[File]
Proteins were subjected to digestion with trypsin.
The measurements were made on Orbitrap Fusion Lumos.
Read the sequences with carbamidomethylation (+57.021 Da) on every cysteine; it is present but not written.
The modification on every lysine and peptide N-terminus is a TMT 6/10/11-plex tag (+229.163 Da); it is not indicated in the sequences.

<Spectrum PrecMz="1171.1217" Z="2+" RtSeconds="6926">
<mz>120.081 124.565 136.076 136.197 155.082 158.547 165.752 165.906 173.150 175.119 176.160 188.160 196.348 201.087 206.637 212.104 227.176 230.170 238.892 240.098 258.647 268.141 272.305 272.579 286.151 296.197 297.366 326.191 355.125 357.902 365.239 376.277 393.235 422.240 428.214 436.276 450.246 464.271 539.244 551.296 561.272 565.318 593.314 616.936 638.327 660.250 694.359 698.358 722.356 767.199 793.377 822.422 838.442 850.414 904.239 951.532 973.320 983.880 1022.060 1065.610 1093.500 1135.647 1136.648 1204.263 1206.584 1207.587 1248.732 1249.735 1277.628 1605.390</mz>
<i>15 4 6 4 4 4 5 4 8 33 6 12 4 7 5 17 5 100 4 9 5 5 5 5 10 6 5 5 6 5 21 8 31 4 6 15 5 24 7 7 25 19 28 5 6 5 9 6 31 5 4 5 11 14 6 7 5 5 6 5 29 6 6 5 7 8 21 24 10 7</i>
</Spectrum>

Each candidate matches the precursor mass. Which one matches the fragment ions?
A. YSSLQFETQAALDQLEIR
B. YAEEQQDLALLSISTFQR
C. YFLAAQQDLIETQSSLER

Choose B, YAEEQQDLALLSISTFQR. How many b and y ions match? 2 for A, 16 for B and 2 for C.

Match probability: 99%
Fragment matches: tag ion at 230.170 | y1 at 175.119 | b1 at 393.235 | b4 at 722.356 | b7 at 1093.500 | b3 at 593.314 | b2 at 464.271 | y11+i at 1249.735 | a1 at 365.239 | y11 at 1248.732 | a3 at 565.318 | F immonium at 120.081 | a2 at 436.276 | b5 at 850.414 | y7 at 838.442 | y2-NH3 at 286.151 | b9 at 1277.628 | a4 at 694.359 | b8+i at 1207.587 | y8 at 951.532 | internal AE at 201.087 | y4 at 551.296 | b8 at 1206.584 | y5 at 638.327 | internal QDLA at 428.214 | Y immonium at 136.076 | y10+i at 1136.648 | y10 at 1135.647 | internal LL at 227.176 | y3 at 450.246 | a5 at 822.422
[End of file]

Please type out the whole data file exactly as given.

Proteins were subjected to digestion with trypsin.
The measurements were made on Orbitrap Fusion Lumos.
Read the sequences with carbamidomethylation (+57.021 Da) on every cysteine; it is present but not written.
The modification on every lysine and peptide N-terminus is a TMT 6/10/11-plex tag (+229.163 Da); it is not indicated in the sequences.

<Spectrum PrecMz="1171.1217" Z="2+" RtSeconds="6926">
<mz>120.081 124.565 136.076 136.197 155.082 158.547 165.752 165.906 173.150 175.119 176.160 188.160 196.348 201.087 206.637 212.104 227.176 230.170 238.892 240.098 258.647 268.141 272.305 272.579 286.151 296.197 297.366 326.191 355.125 357.902 365.239 376.277 393.235 422.240 428.214 436.276 450.246 464.271 539.244 551.296 561.272 565.318 593.314 616.936 638.327 660.250 694.359 698.358 722.356 767.199 793.377 822.422 838.442 850.414 904.239 951.532 973.320 983.880 1022.060 1065.610 1093.500 1135.647 1136.648 1204.263 1206.584 1207.587 1248.732 1249.735 1277.628 1605.390</mz>
<i>15 4 6 4 4 4 5 4 8 33 6 12 4 7 5 17 5 100 4 9 5 5 5 5 10 6 5 5 6 5 21 8 31 4 6 15 5 24 7 7 25 19 28 5 6 5 9 6 31 5 4 5 11 14 6 7 5 5 6 5 29 6 6 5 7 8 21 24 10 7</i>
</Spectrum>

Each candidate matches the precursor mass. Which one matches the fragment ions?
A. YSSLQFETQAALDQLEIR
B. YAEEQQDLALLSISTFQR
C. YFLAAQQDLIETQSSLER

Choose B, YAEEQQDLALLSISTFQR. How many b and y ions match? 2 for A, 16 for B and 2 for C.

Match probability: 99%
Fragment matches: tag ion at 230.170 | y1 at 175.119 | b1 at 393.235 | b4 at 722.356 | b7 at 1093.500 | b3 at 593.314 | b2 at 464.271 | y11+i at 1249.735 | a1 at 365.239 | y11 at 1248.732 | a3 at 565.318 | F immonium at 120.081 | a2 at 436.276 | b5 at 850.414 | y7 at 838.442 | y2-NH3 at 286.151 | b9 at 1277.628 | a4 at 694.359 | b8+i at 1207.587 | y8 at 951.532 | internal AE at 201.087 | y4 at 551.296 | b8 at 1206.584 | y5 at 638.327 | internal QDLA at 428.214 | Y immonium at 136.076 | y10+i at 1136.648 | y10 at 1135.647 | internal LL at 227.176 | y3 at 450.246 | a5 at 822.422